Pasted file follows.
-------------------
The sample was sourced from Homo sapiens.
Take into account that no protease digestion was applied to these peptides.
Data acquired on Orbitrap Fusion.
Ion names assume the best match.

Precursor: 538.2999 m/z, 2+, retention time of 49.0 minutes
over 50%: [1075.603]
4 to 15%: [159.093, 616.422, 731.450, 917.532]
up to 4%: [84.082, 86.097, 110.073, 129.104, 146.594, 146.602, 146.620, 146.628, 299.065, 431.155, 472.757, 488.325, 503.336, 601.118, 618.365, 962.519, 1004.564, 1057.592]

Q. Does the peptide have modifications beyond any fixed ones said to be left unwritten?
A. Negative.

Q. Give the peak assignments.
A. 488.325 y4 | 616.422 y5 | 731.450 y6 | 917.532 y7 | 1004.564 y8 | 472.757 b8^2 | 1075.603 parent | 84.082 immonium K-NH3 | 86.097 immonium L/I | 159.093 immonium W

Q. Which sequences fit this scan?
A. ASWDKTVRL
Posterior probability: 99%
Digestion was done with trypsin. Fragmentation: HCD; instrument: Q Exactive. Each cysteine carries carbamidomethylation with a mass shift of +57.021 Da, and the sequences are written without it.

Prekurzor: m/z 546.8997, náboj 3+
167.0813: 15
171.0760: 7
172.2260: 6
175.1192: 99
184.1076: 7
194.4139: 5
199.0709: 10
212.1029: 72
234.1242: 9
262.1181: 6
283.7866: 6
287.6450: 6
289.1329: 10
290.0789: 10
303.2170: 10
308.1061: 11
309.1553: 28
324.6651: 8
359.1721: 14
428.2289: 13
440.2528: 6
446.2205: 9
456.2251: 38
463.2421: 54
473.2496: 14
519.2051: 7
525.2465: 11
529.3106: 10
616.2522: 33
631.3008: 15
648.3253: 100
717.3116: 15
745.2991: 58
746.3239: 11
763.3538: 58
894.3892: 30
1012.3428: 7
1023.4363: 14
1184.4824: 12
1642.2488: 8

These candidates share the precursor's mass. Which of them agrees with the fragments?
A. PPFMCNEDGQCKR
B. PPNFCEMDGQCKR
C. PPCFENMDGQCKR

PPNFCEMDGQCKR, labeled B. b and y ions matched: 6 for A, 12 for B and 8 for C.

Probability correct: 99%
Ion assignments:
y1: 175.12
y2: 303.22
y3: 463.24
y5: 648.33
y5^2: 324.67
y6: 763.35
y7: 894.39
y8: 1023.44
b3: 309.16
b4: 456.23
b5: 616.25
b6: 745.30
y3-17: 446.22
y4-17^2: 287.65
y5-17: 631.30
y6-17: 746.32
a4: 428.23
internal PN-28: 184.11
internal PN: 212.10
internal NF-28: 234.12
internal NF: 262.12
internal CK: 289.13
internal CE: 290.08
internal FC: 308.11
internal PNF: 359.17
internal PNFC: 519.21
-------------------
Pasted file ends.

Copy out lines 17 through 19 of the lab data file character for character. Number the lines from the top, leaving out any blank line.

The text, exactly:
Prekurzor: m/z 546.8997, náboj 3+
167.0813: 15
171.0760: 7